CHS Professor Retires and is Honored for a Lengthy Career
|Dean Enwemeka, Honoree Margaret Duncan seated in chair given as retirement gift and Interim Provost Britz.|
Professor Margaret Duncan, Ph.D., in the Human Movement Sciences Department, retired after 27 years of service at UWM.
At an all-College event in May, she was lauded by Dean Chukuka Enwemeka and UWM Interim Provost Johannes Britz for her years of service and her many contributions.
A most impressive aspect of Duncan’s career was her passion for the discovery and creation of knowledge. Throughout her career she undertook a tireless and consistent pursuit of knowledge as it relates to sociocultural aspects of sport and physical activity. Her earlier research was on gendered bodies and media portrayals and more recently she worked on the social construction of obesity.
Most recently she examined popular fitness and beauty magazines for “diet doubletalk,” which refers to contradictory weight-loss discourse, for example, how to lose weight, while at the same time feeling confident about one’s body and accepting it the way it is.
She was recognized for her long history of significant contribution to her field of research with the 2009 UWM Research Foundation Senior Faculty Award.
Another noteworthy feature of Duncan’s career was her desire to share the findings of her work with students. Whether through mentoring of graduate students across campus departments or design/delivery of new courses to upper-level undergraduate and graduate students, Duncan embraced the responsibility of helping students translate research into professional practice.
Duncan has held many positions in professional organizations. She is a former president of the North American Society for the Sociology of Sport (NASSS), a former president of The Association for the Study of Play (TASP) and a past editor of the scholarly journal, Play & Culture. She was one of several authors of the 1997 President's Council on Physical Fitness and Sports Report and its follow-up report in 2008, and has co-authored five research reports investigating televised portrayals of female athletes for the former Amateur Athletic Foundation of Los Angeles (now called LA84.) She is a Fellow of the National Academy of Kinesiology and currently serves on the advisory board of The Women's Sports Foundation.
Dean Enwemeka said, “It’s always hard to say goodbye, but we wish our colleague and friend well. Thank you for your distinguished service. We wish you many years of happy retirement.”
CHS Student Research Winners Announced
The College of Health Sciences (CHS) 2011 Spring Research Symposium held on April 15th was an opportunity for students to showcase their research. Over 50 students presented posters and, of those, eight were invited to make oral presentations before the audience.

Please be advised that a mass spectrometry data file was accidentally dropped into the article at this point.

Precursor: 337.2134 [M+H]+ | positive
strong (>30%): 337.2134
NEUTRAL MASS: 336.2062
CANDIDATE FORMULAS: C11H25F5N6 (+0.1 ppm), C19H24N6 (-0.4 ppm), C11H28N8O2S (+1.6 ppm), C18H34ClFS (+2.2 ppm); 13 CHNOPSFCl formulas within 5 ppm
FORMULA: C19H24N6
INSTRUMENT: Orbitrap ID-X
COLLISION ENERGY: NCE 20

The students presented their data-based research to a panel of expert judges comprised of faculty, administrators and health care professionals from the university and the Milwaukee community.
The judges ranked the projects based on the potential contribution to scientific literature, clarity of purpose, research methodology, analyses, results, quality of thought and writing.
Winners of the competition were announced at the CHS Annual Awards and Recognition Ceremony. They are:
Health Sciences Ph.D. candidate, Aubrianne Rote, “Over-Estimation of Time Spent in Moderate-Intensity Physical Activity is Related to Obesity Level Among College Women.”
Health Sciences Ph.D. candidate, Sandeep Gopalakrishnan, “In Vivo Evaluation of Photobiomodulation in P23H-1 Rhodopsin Transgenic Rat.”
Human Movement Sciences student, Tygh Walters, “A New Approach to the Long-Term Recording of Surface Electromyograms.”
CSD Department Highlights Student Research, Too
Around the same time, the Communication Sciences and Disorders Department (CSD) held a special event on May 6 combining a Research Symposium with a Graduation Celebration. There was a special luncheon and a moving celebration for the graduating undergraduate and graduate students.
In the research portion, students displayed their posters and did an excellent job of explaining their research and its implications. Presenters were Marie Bennet, Jamie Boehm, Erin Davids, Natalie Davidson, Tara DuQuaine, Rachel Garrett, Steve Klass, Kelly Lynett, Michelle Monks, Caitlyn Murphy, Auburn Niemela, Katie O'Brien, Elizabeth Poehlmann, Vanessa Ribaudo, Christie Schnuck and Megan Steadman.
CHS Professor Serves on Ph.D. Defense in Denmark
|Kevin Keenan, on far right, ready to toast new Ph.D.|
Human Movement Sciences (HMS) Assistant Professor Kevin Keenan, Ph.D., was recently asked to serve as an "opponent" for a Ph.D. Dissertation Defense in Denmark.